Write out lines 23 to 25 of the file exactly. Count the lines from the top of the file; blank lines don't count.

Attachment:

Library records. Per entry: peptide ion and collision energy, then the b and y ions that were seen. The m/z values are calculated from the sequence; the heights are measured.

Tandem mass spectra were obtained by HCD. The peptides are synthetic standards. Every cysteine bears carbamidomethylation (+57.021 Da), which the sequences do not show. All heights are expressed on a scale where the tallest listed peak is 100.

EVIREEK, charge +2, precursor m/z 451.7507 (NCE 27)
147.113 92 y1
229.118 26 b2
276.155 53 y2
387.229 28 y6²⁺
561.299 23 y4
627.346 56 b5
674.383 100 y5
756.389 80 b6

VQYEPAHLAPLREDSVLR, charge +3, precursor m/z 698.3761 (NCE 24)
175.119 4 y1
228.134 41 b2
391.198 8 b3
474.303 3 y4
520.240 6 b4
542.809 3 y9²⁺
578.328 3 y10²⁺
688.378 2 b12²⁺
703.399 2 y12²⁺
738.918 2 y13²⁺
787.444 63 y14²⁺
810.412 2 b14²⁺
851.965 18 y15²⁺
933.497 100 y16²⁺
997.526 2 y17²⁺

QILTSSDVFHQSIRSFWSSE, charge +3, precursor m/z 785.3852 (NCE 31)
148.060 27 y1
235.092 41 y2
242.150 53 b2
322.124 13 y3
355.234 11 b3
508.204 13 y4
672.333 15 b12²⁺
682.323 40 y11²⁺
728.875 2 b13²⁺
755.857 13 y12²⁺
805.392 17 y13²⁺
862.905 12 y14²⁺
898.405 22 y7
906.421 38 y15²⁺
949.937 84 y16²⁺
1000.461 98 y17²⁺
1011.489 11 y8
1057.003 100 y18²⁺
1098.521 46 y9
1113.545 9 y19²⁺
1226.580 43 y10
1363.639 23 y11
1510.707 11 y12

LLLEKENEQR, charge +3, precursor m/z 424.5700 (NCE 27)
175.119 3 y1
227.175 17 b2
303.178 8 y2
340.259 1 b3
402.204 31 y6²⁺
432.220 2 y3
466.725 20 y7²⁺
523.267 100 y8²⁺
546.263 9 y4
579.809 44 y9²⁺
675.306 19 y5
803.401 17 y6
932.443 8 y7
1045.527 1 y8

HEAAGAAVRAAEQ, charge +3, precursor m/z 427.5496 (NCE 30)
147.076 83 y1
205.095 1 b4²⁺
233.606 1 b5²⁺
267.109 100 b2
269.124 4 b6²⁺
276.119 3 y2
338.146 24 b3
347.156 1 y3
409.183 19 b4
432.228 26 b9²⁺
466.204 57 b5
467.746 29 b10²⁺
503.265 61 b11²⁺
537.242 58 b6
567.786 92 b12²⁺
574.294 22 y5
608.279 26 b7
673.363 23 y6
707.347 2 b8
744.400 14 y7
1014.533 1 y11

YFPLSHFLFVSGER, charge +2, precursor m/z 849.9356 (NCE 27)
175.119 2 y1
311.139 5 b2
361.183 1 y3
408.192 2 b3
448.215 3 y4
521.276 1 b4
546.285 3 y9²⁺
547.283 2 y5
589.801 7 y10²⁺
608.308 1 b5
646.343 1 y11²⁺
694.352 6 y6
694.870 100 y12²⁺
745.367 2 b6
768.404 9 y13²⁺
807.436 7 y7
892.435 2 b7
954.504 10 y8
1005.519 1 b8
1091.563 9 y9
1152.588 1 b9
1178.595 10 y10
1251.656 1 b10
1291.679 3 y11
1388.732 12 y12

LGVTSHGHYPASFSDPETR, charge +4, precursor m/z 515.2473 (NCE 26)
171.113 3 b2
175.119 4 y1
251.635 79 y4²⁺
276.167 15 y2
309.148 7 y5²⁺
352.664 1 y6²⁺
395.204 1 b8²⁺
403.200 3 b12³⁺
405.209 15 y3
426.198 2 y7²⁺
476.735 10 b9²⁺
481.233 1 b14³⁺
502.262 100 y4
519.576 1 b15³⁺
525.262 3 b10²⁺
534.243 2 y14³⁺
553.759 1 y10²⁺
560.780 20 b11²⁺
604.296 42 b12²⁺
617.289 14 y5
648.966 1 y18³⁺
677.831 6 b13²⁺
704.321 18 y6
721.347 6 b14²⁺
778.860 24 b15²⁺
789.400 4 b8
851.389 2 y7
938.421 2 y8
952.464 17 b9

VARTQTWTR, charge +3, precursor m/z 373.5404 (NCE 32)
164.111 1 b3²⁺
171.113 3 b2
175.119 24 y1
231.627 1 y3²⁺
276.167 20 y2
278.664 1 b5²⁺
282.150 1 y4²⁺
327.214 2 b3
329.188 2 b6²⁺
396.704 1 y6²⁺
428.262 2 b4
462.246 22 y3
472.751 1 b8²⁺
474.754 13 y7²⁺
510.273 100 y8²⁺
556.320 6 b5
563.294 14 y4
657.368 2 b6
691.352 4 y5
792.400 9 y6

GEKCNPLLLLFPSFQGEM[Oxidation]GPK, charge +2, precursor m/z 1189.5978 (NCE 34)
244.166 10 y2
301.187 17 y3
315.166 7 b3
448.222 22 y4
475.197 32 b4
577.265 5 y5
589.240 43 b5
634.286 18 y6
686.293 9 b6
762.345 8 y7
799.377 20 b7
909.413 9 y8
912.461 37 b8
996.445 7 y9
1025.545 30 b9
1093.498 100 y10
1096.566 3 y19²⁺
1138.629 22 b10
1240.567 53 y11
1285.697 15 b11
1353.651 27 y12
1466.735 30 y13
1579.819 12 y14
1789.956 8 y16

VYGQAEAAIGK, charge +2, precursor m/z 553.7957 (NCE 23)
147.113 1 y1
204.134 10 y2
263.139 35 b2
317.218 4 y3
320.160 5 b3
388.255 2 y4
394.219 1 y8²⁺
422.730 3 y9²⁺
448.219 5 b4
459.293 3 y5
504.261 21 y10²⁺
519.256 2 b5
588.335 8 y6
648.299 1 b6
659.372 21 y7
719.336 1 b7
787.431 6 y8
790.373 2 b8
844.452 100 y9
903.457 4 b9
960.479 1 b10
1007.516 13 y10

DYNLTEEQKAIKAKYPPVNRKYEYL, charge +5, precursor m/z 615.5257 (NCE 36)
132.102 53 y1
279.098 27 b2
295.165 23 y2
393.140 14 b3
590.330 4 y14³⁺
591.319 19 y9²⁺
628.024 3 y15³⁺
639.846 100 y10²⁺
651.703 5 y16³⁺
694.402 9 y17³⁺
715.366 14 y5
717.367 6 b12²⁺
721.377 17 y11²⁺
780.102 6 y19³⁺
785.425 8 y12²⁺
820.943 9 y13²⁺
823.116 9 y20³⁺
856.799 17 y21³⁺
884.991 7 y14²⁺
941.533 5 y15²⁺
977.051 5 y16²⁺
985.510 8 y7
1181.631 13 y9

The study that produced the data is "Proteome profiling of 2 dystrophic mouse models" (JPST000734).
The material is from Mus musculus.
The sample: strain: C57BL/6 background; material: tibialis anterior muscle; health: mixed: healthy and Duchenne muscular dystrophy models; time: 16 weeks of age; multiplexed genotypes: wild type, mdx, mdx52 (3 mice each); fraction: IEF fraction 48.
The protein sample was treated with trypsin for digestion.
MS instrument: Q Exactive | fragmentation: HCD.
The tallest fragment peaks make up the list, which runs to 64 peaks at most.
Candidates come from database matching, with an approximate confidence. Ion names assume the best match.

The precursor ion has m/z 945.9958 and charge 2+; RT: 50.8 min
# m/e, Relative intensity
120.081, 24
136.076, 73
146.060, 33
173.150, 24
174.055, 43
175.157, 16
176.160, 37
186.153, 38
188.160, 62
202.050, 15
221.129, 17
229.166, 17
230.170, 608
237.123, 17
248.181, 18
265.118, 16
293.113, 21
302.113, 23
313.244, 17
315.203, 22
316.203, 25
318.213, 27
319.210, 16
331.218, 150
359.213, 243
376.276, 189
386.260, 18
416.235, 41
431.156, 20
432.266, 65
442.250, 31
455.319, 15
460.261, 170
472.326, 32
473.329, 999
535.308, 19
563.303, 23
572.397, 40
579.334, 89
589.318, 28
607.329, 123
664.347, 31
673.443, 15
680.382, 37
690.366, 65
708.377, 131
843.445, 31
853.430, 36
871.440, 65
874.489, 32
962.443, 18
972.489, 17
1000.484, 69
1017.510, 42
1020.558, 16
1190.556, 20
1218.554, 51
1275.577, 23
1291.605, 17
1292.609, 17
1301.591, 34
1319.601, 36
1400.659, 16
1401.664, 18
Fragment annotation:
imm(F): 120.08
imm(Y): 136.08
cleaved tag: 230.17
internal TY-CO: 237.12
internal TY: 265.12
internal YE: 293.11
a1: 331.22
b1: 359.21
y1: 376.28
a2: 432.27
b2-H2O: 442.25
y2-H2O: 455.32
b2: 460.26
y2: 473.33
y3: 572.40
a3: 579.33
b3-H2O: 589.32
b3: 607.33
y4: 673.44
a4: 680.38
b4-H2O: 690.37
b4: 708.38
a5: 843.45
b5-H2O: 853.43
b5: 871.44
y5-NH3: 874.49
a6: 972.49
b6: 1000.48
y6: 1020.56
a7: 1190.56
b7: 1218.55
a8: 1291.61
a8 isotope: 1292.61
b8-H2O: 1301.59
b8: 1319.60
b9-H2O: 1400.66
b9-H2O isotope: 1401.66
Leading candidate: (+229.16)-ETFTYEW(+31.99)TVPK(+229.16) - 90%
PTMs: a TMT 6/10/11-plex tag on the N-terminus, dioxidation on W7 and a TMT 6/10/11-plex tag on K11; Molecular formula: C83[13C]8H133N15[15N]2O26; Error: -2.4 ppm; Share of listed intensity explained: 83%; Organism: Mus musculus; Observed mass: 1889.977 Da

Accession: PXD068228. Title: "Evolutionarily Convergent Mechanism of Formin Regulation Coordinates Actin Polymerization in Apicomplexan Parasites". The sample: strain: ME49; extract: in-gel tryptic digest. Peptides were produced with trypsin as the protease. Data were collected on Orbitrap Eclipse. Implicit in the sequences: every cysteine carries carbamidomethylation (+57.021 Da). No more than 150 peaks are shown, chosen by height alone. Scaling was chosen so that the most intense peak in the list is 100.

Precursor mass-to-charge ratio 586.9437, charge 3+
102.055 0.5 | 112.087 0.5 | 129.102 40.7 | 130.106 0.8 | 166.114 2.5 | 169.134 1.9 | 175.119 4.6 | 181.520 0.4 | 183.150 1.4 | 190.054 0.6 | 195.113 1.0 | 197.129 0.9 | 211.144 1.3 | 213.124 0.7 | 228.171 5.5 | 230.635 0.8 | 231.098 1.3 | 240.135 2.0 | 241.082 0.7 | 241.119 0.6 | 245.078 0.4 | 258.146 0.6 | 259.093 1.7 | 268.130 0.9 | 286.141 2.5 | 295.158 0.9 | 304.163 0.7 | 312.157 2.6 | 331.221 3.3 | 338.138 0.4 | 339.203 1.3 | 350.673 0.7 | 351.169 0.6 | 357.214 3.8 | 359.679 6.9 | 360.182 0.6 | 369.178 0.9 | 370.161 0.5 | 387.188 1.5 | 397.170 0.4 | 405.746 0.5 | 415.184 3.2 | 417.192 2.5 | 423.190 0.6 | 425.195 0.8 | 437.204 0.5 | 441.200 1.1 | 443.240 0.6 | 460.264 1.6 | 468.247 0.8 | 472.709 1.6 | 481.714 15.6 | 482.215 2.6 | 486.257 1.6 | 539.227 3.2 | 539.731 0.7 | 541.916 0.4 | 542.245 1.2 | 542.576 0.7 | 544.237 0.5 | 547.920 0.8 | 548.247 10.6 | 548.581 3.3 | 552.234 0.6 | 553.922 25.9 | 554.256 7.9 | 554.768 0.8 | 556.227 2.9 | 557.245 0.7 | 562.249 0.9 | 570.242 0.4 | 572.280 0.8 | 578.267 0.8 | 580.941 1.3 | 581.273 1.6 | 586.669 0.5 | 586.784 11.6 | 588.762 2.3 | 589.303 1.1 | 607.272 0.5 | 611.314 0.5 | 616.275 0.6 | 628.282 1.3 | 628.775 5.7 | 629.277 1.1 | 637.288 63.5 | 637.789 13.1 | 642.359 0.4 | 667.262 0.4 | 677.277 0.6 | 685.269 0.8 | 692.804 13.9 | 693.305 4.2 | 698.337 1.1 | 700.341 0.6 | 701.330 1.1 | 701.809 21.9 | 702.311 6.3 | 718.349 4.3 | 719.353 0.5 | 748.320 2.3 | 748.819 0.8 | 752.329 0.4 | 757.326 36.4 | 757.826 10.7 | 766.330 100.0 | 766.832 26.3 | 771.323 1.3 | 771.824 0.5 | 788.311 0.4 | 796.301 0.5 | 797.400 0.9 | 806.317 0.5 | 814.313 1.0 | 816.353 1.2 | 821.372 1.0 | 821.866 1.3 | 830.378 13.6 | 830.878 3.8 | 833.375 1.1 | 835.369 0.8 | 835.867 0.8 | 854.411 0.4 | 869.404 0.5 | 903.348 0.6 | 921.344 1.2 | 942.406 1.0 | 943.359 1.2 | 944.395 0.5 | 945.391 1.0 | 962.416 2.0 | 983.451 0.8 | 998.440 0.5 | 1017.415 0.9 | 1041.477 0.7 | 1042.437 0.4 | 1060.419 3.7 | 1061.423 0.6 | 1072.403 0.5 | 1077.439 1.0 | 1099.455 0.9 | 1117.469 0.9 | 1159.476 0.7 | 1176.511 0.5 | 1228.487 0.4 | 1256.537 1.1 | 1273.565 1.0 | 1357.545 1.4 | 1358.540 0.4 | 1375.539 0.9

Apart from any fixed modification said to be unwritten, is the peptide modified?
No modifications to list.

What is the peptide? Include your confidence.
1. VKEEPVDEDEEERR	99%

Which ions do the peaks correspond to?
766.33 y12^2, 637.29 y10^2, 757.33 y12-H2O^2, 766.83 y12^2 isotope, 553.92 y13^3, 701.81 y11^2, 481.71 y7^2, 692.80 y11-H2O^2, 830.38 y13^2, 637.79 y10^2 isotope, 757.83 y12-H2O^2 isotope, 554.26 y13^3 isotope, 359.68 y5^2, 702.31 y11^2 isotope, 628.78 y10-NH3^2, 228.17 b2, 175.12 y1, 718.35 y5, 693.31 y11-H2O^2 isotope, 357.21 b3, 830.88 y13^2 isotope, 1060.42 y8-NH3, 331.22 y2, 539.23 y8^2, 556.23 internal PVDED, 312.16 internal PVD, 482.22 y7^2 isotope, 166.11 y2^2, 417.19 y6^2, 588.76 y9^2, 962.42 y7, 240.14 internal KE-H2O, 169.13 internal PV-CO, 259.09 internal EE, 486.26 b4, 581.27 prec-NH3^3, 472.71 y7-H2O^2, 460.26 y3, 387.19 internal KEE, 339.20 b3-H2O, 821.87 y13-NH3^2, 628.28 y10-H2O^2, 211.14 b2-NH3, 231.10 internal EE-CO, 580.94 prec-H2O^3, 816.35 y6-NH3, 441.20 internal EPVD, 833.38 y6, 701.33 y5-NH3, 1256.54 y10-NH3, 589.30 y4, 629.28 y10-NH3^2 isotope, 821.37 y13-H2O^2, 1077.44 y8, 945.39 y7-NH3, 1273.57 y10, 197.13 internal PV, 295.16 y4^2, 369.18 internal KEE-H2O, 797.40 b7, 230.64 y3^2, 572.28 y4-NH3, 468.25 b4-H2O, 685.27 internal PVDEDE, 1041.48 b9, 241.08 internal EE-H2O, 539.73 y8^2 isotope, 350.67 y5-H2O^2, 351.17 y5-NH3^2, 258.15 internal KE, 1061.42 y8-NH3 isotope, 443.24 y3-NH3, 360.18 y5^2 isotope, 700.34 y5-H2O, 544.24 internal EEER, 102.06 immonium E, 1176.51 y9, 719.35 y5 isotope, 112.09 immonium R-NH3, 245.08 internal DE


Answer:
787.444 63 y14²⁺
810.412 2 b14²⁺
851.965 18 y15²⁺